I’ll admit it: I’ve always had a soft spot for the PlayStation Vita.
Well, actually I have a weakness for pretty much any handheld console, so the Vita isn’t the only tiny system that I’m fond of. It is, however, the most powerful handheld on the market, which, at the moment, means that it’s full of wasted potential. But this morning while America was sleeping, the folks at Sony announced something that could turn Vita sales around very quickly: Vita TV.
Essentially, Vita TV is a simple set-top box, very much like an Apple TV, but when you start to think about it in the context of Sony’s entire product line, it becomes much more interesting. In fact, in a lot of ways, Vita TV has the potential to be a bigger part of Sony’s arsenal than the PlayStation 4. Let me explain.
1. It’s Incredibly Cheap.
The Vita TV’s $100 price point makes it cheaper than almost any console on the market, aside from Android-based competitors like the Ouya and GameStick. Plus, the little console can reportedly handle most of the handheld’s current library. And even though the Vita doesn’t exactly have an extensive catalog, there are definitely a few gems in there, which instantly makes it more appealing than most of the garbage on the Ouya.
2. It’s an Apple TV, but better.
These days, I think every gamer pretty much expects their console to have some kind of media center functionality. So, this isn’t much of a surprise for those of us that are used to watching Netflix on a PlayStation 3 or Xbox 360. However, Vita TV will land at the same price point as an Apple TV, but the Vita TV is also a video game console.
So, marketing the Vita TV as a set-top box is a good move on Sony’s part. It’ll give them the chance to steal a few casual gamers from Apple’s client base, which means that more triple-A publishers might take an interest in the Vita as a gaming platform. But we’ll get to that later.
3. It makes your PS4 cooler
Yup. If you’re planning to pick up a PlayStation 4, the Vita TV will allow you to play your precious PS4 titles on a different TV when mom is watching her stories.
4. Its more Ouya than the Ouya.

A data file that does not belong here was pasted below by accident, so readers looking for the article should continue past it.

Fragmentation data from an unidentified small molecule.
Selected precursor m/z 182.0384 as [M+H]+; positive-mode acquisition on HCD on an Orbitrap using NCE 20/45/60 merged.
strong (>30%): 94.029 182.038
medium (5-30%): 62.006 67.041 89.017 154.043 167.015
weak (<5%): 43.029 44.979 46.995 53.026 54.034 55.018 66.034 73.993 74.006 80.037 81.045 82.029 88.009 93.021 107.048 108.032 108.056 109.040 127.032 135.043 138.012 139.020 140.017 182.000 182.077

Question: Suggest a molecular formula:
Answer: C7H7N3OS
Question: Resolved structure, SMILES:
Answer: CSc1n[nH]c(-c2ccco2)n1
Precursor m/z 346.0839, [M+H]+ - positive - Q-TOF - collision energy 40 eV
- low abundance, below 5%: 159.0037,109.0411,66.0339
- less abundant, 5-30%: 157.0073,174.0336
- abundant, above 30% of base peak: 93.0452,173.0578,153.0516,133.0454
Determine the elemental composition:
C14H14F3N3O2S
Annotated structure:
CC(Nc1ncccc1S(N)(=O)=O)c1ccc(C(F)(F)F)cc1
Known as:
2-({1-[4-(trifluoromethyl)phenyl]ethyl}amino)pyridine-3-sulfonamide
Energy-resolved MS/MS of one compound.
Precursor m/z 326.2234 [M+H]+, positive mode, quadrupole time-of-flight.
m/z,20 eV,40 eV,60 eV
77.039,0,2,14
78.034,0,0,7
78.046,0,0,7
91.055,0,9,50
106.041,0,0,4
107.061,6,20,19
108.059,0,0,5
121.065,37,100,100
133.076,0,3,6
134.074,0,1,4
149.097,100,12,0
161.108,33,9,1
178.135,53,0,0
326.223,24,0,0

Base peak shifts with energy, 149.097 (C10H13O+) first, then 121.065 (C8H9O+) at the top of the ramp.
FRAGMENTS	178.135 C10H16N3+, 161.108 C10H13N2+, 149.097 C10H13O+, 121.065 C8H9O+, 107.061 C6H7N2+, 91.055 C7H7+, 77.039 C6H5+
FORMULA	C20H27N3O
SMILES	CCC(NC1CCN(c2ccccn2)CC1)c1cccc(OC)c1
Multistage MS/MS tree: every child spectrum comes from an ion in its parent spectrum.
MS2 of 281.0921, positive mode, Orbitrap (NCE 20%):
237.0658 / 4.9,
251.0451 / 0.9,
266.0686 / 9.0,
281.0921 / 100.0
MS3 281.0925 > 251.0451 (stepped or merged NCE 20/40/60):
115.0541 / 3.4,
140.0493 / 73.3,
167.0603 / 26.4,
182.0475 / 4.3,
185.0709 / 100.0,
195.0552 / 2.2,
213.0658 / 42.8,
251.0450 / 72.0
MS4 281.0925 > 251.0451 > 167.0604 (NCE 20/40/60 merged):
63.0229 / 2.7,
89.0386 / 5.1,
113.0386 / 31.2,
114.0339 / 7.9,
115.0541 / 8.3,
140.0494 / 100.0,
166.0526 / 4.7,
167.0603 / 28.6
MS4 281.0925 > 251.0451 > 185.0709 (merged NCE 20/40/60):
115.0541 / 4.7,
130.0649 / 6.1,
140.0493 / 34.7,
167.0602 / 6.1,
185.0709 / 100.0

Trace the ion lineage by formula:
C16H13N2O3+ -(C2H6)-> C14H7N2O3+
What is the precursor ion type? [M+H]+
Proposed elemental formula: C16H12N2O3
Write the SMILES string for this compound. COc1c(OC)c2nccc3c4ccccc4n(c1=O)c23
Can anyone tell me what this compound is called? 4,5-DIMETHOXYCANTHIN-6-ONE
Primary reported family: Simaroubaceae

Like I said, there are already a handful of great little titles on the PlayStation Vita — LittleBigPlanet Vita, Uncharted: Golden Abyss, and Gravity Rush immediately come to mind. But if Sony’s newfound love of independent developers extends to the Vita, we might start to see a wave of indie games hitting the Vita TV, which is part of what made the Ouya interesting in the first place.
5. It’s a PlayStation Vita without all of that touch-based nonsense.
One of the things that has always irritated me about the Vita was its obsession with novel controls. Most of the Vita’s launch titles shoehorned far too many swiping and camera-based actions into the games, which only made those sequences feel out of place. Uncharted: Golden Abyss‘s final boss fight was one of these sequences, and I still haven’t forgiven Nathan Drake.
Vita TV, however, obviously doesn’t include a touch-screen or a camera, which means that developers can finally concentrate on good game design.
6. It has the potential to attract triple-A developers
Most major developers got skittish when Vita sales didn’t exactly meet expectations. But this doesn’t mean that publishers couldn’t be convinced to reexamine the little system. And considering how much success the PlayStation 3 has had in it’s twilight years, I think it’s safe to assume that gamers aren’t obsessive about impressive graphics and hardware. So, if Sony’s Vita TV starts to rack up some sales, we might see companies like Ubisoft and EA jump back into the boat.
After all, publishing a Vita title will be like releasing a game on two separate consoles simultaneously. And no extra development will be needed.
Now, just to be clear, I’m not trying to say that the Vita TV is Sony’s flagship console. It’s not, and it shouldn’t be. It is, however, a really brilliant piece of hardware that will appeal to casual and hardcore gamers. So, in that sense, it has the potential to outshine the PS4 in a lot of ways.
Or it could just be another colossal disappointment. We’ll find out soon enough.